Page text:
Do you ever wonder if you really have to file a tax return?
When I was younger, I always assumed that since I barely made anything, that it didn’t make sense for me to file.
Filing taxes and whether or not you need to actually do so can be confusing. But if you follow a few simple guidelines, you can more easily understand where you are at in this. Not all people do need to file.
If you have a moderate to low income, for example, you may not have to. For those that get overwhelmed when filing taxes, this can be a plus.
Who Needs to File a Tax Return
The main factors that generally determine whether you need to file taxes or not are as follows:
- How you are filing or your filing status. For example, whether you are filing as a single person, or as a married couple filing jointly.
- Your age. Whether you are under the age of 65, or 65 and older.
- You gross income. Your total income earned before any taxes or deductions are taken out.
Income Limits for Filing Taxes – It’s All in What You Make
The income guidelines for most people are fairly easy to follow if you know some facts. For example, singles under the age of 65 need to file this year if their gross income is at least $9,750. If they are 65 or older, their gross income has to be $11,200 or more.
For married couples filing together, they need to file their taxes if they are both under the age of 65 and their gross income is $19,500 or more. If just one of them is under 65 and they have a gross income of $20,650, they need to file as well. Lastly if both spouses are over 65, their gross income has to be $21,800 or more. On the other hand if you are married but filing separately, it does not matter what age you are, but if you have a gross income of $3,800 or more you need to file your taxes.
For those who wish to file as Head of Household and are under the age of 65, your income needs to be $12,500 or more. If you are 65 or older, your gross income needs to be $13,950 or more for you to file.
If you are a widow/widower with dependent children you would qualify to file taxes if you are younger than 65 with a gross income of $15,700 or more. At age 65 or more, your gross income has to be $16,850 or more for you to need to file taxes.
Possible Exceptions in Having to File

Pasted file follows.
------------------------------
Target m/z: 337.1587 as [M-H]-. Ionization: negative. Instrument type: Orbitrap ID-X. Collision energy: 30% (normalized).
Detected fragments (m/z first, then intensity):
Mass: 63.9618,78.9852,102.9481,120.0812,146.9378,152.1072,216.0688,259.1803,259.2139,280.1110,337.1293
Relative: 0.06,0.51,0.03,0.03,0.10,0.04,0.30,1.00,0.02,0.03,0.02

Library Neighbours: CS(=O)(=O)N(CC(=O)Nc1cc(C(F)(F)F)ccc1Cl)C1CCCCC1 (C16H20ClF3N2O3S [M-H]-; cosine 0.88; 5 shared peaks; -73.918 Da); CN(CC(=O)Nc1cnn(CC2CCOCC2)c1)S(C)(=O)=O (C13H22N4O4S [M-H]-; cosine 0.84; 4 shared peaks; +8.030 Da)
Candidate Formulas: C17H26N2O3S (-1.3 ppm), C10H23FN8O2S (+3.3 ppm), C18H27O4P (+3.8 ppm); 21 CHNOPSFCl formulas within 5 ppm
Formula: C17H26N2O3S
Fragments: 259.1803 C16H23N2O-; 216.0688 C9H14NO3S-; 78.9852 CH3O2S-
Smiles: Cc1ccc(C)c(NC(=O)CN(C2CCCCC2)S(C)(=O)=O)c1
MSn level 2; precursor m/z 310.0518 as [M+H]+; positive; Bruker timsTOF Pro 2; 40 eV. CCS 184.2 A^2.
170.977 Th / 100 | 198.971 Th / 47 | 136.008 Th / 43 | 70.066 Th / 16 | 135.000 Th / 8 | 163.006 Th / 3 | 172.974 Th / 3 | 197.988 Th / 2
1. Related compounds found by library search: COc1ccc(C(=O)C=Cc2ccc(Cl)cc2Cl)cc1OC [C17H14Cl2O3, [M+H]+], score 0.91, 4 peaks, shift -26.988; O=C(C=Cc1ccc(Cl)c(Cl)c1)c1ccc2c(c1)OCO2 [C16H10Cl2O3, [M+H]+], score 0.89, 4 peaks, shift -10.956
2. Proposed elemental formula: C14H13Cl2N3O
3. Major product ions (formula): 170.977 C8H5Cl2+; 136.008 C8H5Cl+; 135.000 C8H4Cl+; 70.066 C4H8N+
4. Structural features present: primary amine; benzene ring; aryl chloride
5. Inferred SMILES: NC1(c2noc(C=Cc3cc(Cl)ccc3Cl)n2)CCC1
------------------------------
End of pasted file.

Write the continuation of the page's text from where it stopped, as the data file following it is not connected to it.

These are the main guidelines for most people. There are other rules and exceptions for dependents and for independent business owners. If you fall under one of these categories you should speak with your tax specialist to learn the best way to go about filing your taxes.
Even if your gross income falls below the requirements to file for your situation, you still may want to file to receive any credits you qualify for. Such credits are the Federal Income Tax Credit, the Making Money Work Pay Credit, the Earned Income Tax Credit, the Additional Child Tax Credit, the American Opportunity Credit, the First-Time Homebuyer Credit and the Health Coverage Credit.
For a full explanation of each of these benefits please visit http://www.irs.gov/newsroom/article/0,,id=105097,00.html
Filing a Free Tax Return
If you have a low income without a lot of difficult tax scenarios (interest, deductions, and so forth) you can usually file a free tax return. Filing a free return insures that whether or not you absolutely needed to file an income tax return, you get it knocked out just in case.
Even better, it doesn’t cost you anything.
There are two ways to file your free tax return:
- print off the forms from the IRS website and fill them out by hand
- use a free online tax software
Which one do you think sounds easier?
I highly recommend you use online tax software like TurboTax. Using software is easier than doing the forms by hand with the added benefit of not having to know how to fill out your tax return. TurboTax will walk you through filling out your free tax return by asking you simple questions. You are guaranteed to have an accurate return.
Plus, filing a free tax return with TurboTax means you can file electronically. You don’t have to print the forms off, mail them into the IRS, and worry about your sensitive personal information being in the mail system.